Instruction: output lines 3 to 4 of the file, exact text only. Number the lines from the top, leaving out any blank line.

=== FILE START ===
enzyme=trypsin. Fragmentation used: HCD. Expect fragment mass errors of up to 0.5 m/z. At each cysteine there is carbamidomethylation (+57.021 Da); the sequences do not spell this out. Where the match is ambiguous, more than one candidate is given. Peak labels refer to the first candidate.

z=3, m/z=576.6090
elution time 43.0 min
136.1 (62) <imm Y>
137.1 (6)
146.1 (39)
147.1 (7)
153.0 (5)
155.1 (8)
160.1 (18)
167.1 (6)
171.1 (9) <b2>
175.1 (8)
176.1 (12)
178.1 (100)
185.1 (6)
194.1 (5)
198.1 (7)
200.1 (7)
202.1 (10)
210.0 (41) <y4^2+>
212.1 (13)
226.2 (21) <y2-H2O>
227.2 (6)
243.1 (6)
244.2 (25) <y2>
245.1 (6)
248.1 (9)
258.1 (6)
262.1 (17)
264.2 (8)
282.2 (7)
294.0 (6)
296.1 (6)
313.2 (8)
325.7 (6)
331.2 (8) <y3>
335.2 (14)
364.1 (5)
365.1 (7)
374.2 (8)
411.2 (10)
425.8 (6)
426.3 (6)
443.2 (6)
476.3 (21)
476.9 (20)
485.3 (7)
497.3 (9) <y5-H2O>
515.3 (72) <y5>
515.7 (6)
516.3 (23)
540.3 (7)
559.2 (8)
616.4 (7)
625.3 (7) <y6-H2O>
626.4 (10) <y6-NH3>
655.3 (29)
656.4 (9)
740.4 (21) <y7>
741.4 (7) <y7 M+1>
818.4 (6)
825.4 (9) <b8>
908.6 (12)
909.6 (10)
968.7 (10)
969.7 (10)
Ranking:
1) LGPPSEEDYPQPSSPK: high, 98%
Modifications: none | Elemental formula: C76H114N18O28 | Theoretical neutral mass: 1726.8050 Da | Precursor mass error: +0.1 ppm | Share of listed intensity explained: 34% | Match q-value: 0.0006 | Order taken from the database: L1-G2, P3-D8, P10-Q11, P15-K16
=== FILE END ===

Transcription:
elution time 43.0 min
136.1 (62) <imm Y>